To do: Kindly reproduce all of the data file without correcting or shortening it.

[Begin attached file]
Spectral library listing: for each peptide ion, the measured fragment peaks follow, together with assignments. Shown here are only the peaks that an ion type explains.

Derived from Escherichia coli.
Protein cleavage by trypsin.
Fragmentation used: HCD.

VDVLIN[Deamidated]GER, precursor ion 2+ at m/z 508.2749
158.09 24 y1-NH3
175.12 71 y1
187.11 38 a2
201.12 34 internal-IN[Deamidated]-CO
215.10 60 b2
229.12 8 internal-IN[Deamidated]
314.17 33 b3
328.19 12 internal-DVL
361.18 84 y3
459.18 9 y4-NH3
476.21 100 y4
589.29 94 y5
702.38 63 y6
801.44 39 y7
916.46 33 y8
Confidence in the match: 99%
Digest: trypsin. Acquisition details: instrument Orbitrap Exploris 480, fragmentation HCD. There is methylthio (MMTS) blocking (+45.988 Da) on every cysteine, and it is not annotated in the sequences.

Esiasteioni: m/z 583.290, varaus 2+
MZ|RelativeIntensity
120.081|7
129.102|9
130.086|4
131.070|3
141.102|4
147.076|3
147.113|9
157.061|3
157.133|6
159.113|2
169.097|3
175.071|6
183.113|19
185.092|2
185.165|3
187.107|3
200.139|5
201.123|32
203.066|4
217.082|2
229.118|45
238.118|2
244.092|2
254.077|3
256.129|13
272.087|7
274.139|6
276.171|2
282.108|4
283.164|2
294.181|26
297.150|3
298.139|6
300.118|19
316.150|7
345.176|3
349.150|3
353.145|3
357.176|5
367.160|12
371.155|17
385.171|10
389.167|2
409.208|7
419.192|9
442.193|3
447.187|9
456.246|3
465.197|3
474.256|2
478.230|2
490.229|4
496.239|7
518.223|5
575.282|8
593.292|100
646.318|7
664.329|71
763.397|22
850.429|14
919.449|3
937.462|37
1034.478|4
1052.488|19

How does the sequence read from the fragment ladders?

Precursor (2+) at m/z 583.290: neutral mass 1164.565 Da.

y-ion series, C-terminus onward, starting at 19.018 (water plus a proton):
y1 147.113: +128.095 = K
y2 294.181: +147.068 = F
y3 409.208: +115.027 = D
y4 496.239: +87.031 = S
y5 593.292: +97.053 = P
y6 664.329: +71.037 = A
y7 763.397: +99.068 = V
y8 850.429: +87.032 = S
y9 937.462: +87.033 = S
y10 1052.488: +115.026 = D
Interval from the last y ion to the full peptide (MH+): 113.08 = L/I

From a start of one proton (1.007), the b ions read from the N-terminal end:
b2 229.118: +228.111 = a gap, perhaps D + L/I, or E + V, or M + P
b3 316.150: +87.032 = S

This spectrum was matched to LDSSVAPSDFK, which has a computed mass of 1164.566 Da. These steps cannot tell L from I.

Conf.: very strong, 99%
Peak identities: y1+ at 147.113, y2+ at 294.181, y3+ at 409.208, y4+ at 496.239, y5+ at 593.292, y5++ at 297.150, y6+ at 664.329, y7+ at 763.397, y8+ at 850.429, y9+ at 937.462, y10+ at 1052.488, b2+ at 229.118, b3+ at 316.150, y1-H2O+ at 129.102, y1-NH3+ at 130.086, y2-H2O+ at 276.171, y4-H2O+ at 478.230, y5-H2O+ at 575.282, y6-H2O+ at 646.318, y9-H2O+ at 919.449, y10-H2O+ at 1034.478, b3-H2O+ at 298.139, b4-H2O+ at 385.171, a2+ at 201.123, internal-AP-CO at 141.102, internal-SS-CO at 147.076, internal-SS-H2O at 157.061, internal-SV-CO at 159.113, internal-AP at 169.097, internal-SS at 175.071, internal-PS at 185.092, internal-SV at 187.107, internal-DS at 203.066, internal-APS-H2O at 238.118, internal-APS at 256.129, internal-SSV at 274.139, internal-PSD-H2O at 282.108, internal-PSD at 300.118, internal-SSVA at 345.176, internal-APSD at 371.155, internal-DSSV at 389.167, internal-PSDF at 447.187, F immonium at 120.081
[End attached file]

Spectral library listing: for each peptide ion, the measured fragment peaks follow, together with assignments. Shown here are only the peaks that an ion type explains.

Derived from Escherichia coli.
Protein cleavage by trypsin.
Fragmentation used: HCD.

VDVLIN[Deamidated]GER, precursor ion 2+ at m/z 508.2749
158.09 24 y1-NH3
175.12 71 y1
187.11 38 a2
201.12 34 internal-IN[Deamidated]-CO
215.10 60 b2
229.12 8 internal-IN[Deamidated]
314.17 33 b3
328.19 12 internal-DVL
361.18 84 y3
459.18 9 y4-NH3
476.21 100 y4
589.29 94 y5
702.38 63 y6
801.44 39 y7
916.46 33 y8
Confidence in the match: 99%
Digest: trypsin. Acquisition details: instrument Orbitrap Exploris 480, fragmentation HCD. There is methylthio (MMTS) blocking (+45.988 Da) on every cysteine, and it is not annotated in the sequences.

Esiasteioni: m/z 583.290, varaus 2+
MZ|RelativeIntensity
120.081|7
129.102|9
130.086|4
131.070|3
141.102|4
147.076|3
147.113|9
157.061|3
157.133|6
159.113|2
169.097|3
175.071|6
183.113|19
185.092|2
185.165|3
187.107|3
200.139|5
201.123|32
203.066|4
217.082|2
229.118|45
238.118|2
244.092|2
254.077|3
256.129|13
272.087|7
274.139|6
276.171|2
282.108|4
283.164|2
294.181|26
297.150|3
298.139|6
300.118|19
316.150|7
345.176|3
349.150|3
353.145|3
357.176|5
367.160|12
371.155|17
385.171|10
389.167|2
409.208|7
419.192|9
442.193|3
447.187|9
456.246|3
465.197|3
474.256|2
478.230|2
490.229|4
496.239|7
518.223|5
575.282|8
593.292|100
646.318|7
664.329|71
763.397|22
850.429|14
919.449|3
937.462|37
1034.478|4
1052.488|19

How does the sequence read from the fragment ladders?

Precursor (2+) at m/z 583.290: neutral mass 1164.565 Da.

y-ion series, C-terminus onward, starting at 19.018 (water plus a proton):
y1 147.113: +128.095 = K
y2 294.181: +147.068 = F
y3 409.208: +115.027 = D
y4 496.239: +87.031 = S
y5 593.292: +97.053 = P
y6 664.329: +71.037 = A
y7 763.397: +99.068 = V
y8 850.429: +87.032 = S
y9 937.462: +87.033 = S
y10 1052.488: +115.026 = D
Interval from the last y ion to the full peptide (MH+): 113.08 = L/I

From a start of one proton (1.007), the b ions read from the N-terminal end:
b2 229.118: +228.111 = a gap, perhaps D + L/I, or E + V, or M + P
b3 316.150: +87.032 = S

This spectrum was matched to LDSSVAPSDFK, which has a computed mass of 1164.566 Da. These steps cannot tell L from I.

Conf.: very strong, 99%
Peak identities: y1+ at 147.113, y2+ at 294.181, y3+ at 409.208, y4+ at 496.239, y5+ at 593.292, y5++ at 297.150, y6+ at 664.329, y7+ at 763.397, y8+ at 850.429, y9+ at 937.462, y10+ at 1052.488, b2+ at 229.118, b3+ at 316.150, y1-H2O+ at 129.102, y1-NH3+ at 130.086, y2-H2O+ at 276.171, y4-H2O+ at 478.230, y5-H2O+ at 575.282, y6-H2O+ at 646.318, y9-H2O+ at 919.449, y10-H2O+ at 1034.478, b3-H2O+ at 298.139, b4-H2O+ at 385.171, a2+ at 201.123, internal-AP-CO at 141.102, internal-SS-CO at 147.076, internal-SS-H2O at 157.061, internal-SV-CO at 159.113, internal-AP at 169.097, internal-SS at 175.071, internal-PS at 185.092, internal-SV at 187.107, internal-DS at 203.066, internal-APS-H2O at 238.118, internal-APS at 256.129, internal-SSV at 274.139, internal-PSD-H2O at 282.108, internal-PSD at 300.118, internal-SSVA at 345.176, internal-APSD at 371.155, internal-DSSV at 389.167, internal-PSDF at 447.187, F immonium at 120.081